Grousing about our arcane and nonsensical Electoral College, and calling publicly for its end, have by now become time-honored election-season traditions in the United States. This year, even the Russians, themselves no paragons of functional democracy, have gotten in on the fun. Admittedly, the U.S. system is problematic, as Electoral College math dictates that Americans living in the battleground states, and no one else, will play the deciding role. On at least four occasions, including the 2000 election, this system has produced a president who failed to carry the popular vote yet won the office anyway.
The fact is that, despite the griping, the Electoral College is not going anywhere anytime soon. Originally put in place (in part) to protect the rights and interests of slave states, who might otherwise have been hesitant to join the Union, it has survived as long as it has because smaller states still value these protections. And there are more than enough small states to block any attempt at a constitutional amendment to dissolve the Electoral College -- particularly since of the three required majorities for doing so, only one, the House of Representatives, is actually dependent on population.
Yet despite these weighty burdens, United States voters can take solace in the fact that they do not bear them alone. And while culturally engrained notions of exceptionalism may lead some Americans to the patriotic presumption that "our" arcane and ridiculous electoral system must be the worst in the world (if only by virtue of it being "ours"), it's a pretty big world out there. When it comes to picking leaders, there are a few systems that are even crazier than America's.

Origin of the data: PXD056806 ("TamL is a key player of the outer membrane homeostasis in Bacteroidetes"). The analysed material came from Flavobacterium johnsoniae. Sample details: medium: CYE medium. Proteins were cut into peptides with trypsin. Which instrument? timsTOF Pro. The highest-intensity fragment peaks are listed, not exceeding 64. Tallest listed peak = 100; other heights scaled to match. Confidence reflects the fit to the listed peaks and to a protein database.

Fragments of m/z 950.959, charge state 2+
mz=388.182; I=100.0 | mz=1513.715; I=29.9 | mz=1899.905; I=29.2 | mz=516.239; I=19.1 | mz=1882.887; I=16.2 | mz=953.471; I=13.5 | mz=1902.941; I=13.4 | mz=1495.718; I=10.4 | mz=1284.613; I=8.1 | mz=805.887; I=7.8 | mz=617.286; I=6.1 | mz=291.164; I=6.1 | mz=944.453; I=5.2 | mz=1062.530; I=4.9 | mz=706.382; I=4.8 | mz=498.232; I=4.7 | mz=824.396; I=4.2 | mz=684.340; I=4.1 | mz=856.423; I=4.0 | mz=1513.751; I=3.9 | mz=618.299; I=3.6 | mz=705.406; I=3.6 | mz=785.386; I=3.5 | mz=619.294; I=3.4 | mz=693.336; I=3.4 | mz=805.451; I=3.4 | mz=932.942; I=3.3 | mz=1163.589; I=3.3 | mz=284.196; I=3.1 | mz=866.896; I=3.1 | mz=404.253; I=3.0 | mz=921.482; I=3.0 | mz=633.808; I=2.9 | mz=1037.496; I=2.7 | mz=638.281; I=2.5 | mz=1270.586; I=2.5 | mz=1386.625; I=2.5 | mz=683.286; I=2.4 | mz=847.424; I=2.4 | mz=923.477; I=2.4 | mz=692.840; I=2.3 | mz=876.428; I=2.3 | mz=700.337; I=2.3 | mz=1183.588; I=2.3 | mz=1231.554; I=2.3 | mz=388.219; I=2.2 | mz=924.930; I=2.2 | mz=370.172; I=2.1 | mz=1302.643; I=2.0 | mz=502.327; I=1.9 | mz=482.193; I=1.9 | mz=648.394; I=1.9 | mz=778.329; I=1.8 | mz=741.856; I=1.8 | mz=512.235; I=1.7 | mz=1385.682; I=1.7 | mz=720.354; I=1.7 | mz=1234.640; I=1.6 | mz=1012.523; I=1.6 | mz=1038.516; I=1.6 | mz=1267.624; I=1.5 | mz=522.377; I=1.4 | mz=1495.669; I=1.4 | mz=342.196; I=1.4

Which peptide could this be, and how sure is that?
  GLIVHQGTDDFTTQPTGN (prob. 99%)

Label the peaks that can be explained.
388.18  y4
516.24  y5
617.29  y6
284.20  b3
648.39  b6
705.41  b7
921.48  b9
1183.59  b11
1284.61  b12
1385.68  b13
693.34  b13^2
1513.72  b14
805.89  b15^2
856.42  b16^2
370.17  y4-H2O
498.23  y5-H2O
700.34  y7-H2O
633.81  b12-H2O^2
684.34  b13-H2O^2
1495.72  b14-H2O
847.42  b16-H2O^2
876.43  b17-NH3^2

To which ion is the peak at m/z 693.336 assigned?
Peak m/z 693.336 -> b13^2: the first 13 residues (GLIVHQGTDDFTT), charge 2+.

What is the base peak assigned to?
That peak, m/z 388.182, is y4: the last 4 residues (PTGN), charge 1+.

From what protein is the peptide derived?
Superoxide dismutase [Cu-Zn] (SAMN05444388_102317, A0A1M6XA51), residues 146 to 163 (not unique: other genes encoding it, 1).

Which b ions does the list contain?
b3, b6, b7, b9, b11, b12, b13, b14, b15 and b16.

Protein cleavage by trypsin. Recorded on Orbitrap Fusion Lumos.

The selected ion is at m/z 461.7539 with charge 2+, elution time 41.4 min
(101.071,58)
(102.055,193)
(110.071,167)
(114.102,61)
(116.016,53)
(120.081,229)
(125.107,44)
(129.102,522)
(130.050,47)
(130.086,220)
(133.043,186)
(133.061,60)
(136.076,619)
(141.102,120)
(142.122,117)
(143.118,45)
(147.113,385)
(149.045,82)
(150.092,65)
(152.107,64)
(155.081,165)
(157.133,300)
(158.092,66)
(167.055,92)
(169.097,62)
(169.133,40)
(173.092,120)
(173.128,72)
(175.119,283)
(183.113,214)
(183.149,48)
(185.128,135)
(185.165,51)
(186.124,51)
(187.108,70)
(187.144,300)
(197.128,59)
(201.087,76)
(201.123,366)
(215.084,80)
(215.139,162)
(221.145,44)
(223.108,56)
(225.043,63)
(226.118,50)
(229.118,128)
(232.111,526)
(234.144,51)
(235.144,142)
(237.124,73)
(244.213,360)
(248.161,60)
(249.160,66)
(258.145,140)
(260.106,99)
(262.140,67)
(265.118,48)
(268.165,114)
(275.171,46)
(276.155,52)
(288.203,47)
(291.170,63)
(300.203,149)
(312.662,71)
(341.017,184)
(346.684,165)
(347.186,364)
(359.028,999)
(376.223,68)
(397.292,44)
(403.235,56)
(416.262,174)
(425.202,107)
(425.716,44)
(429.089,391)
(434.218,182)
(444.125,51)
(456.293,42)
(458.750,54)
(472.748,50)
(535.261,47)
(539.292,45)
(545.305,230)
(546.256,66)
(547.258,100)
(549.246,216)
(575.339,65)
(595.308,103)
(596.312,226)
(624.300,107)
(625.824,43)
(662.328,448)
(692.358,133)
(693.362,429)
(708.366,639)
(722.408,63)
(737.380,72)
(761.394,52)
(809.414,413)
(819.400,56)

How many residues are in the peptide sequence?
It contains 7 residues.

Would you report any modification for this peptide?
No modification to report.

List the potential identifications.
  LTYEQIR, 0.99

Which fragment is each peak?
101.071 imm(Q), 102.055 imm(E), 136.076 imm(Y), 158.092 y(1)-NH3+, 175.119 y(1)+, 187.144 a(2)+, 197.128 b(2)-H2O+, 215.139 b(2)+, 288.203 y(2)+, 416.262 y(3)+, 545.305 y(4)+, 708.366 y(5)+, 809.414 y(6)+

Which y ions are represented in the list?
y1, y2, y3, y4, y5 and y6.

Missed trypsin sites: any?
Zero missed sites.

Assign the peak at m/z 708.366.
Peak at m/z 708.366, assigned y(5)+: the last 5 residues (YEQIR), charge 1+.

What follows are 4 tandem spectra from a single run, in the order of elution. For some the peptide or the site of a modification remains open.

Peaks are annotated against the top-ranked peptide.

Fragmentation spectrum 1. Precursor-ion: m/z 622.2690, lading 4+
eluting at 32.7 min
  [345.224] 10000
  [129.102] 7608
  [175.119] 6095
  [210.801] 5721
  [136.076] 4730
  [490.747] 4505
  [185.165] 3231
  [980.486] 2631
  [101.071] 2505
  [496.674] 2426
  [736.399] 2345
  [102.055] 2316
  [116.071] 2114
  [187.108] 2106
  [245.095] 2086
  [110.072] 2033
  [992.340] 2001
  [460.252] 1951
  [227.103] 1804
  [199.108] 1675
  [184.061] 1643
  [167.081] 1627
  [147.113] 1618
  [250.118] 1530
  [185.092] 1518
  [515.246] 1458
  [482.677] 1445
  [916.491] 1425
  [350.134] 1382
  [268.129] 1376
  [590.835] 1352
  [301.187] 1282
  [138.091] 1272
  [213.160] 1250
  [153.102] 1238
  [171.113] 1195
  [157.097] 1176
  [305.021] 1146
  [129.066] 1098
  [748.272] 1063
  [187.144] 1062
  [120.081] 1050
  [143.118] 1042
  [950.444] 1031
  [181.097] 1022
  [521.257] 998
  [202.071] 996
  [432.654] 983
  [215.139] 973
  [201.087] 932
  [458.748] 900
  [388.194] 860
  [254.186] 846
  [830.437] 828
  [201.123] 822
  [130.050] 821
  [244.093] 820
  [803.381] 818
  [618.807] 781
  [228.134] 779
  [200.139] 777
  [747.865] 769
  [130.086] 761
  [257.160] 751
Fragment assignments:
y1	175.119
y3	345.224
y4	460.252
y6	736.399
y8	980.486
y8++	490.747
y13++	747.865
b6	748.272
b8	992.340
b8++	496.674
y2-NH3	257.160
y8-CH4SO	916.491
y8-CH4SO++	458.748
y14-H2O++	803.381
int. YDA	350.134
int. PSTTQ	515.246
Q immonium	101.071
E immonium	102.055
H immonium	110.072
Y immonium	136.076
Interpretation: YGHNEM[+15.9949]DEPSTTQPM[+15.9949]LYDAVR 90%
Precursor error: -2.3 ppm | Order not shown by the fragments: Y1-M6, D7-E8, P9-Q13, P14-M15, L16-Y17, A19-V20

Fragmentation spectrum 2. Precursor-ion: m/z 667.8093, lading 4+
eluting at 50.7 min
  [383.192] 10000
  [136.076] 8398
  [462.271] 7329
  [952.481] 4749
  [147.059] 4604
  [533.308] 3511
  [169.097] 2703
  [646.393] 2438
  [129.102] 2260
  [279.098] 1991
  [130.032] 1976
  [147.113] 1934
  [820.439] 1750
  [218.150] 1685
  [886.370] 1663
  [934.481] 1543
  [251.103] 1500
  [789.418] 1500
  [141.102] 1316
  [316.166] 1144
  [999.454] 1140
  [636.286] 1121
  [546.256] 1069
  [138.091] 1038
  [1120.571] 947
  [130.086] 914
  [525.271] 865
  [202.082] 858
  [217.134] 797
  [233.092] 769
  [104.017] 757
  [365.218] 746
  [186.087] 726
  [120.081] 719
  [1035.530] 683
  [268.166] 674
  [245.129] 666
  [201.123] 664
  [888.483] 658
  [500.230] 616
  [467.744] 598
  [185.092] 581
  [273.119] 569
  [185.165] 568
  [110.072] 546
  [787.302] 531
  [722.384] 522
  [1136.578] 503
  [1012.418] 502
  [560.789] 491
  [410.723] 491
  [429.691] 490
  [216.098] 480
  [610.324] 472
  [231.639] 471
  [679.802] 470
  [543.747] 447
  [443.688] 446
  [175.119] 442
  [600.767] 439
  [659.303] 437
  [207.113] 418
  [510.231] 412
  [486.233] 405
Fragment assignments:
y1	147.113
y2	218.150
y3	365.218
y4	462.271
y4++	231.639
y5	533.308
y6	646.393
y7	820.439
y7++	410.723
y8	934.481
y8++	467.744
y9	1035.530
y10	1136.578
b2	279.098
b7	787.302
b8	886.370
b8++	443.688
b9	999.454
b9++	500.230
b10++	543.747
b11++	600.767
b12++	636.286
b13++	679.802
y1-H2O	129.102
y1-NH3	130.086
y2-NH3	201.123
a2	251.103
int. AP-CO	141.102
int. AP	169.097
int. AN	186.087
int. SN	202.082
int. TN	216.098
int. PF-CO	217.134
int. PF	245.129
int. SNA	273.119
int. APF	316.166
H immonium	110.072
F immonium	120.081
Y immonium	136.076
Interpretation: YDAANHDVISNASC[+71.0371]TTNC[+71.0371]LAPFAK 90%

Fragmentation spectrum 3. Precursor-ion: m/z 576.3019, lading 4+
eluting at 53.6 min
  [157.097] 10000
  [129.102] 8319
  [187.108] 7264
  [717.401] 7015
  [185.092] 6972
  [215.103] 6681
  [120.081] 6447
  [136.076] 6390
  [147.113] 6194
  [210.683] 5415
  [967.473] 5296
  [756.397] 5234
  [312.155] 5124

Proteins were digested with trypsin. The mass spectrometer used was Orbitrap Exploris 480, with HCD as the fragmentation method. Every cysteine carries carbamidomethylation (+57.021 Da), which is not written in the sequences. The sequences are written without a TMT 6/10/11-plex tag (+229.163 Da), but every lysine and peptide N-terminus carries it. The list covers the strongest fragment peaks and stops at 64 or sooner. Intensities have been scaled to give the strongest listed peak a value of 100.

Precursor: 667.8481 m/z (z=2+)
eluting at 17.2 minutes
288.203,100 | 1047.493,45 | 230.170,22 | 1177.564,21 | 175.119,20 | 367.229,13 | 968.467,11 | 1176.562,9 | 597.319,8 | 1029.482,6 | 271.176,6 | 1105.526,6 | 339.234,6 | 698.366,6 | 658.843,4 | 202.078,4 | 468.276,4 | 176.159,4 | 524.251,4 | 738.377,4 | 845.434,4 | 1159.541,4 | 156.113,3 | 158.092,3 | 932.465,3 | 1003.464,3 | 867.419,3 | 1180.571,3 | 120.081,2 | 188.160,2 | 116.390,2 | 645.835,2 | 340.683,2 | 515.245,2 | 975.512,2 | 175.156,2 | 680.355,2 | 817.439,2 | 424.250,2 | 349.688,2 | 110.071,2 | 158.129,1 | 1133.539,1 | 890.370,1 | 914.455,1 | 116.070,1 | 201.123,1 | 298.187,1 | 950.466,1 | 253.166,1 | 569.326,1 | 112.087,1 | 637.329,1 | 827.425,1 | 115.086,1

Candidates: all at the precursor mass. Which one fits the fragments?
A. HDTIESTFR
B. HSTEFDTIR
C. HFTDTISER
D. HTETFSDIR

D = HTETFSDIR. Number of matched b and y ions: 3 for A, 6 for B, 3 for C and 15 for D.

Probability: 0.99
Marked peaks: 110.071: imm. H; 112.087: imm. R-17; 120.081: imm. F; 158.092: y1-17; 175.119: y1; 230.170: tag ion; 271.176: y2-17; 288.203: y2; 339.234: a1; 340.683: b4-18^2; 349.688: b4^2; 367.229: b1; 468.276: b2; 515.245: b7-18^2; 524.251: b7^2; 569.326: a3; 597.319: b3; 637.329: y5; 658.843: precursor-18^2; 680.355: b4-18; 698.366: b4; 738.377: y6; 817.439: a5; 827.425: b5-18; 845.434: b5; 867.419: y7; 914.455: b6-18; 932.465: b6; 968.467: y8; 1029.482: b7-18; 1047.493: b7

In 1962, the French Republic abolished its own electoral college and established a system of direct popular elections to be undertaken every seven (later reduced to five) years. Out of concern that direct elections might produce a flood of fringe candidates that would needlessly complicate the process, a unique set of laws were set in place so as to weed out potentially unelectable candidates ex ante by way of some stringent vetting mechanism. Here's what they came up with...
To get on the ballot in France, a given candidate must secure at least 500 signed endorsements from among a pool of 45,000 eligible state officials, 36,569 of whom are French "mayors." These mayors, who can endorse only one candidate each, may themselves "represent" constituencies ranging in size from millions (in major cities like Paris) to the very, very small. The smallest technically represents a "village" constituency of one person: themselves.
Beyond the obvious risk for potential horse-trading, corruption, or coercion as candidates traipse around the French countryside seeking the support of elected bureaucrats and micro-constituent mayors, the fact that the lists are subsequently published has proven particularly problematic for potential outsiders. For example, although Marine Le Pen, the far-right candidate in this year's election, had been polling at 20 percent in public support, she struggled greatly to fulfill the mayoral requirement as many potential nominators were hesitant to publically endorse the controversial candidate. Meanwhile, less popular figures -- like Philippe Poutou, an auto worker who leads the minor New Anticapitalist Party and did not particularly want to be president -- were able to clear the hurdle with comparative ease. While Le Pen eventually did get on the ballot, the system would seem to fall a bit short of "égalité," to say nothing of "logique."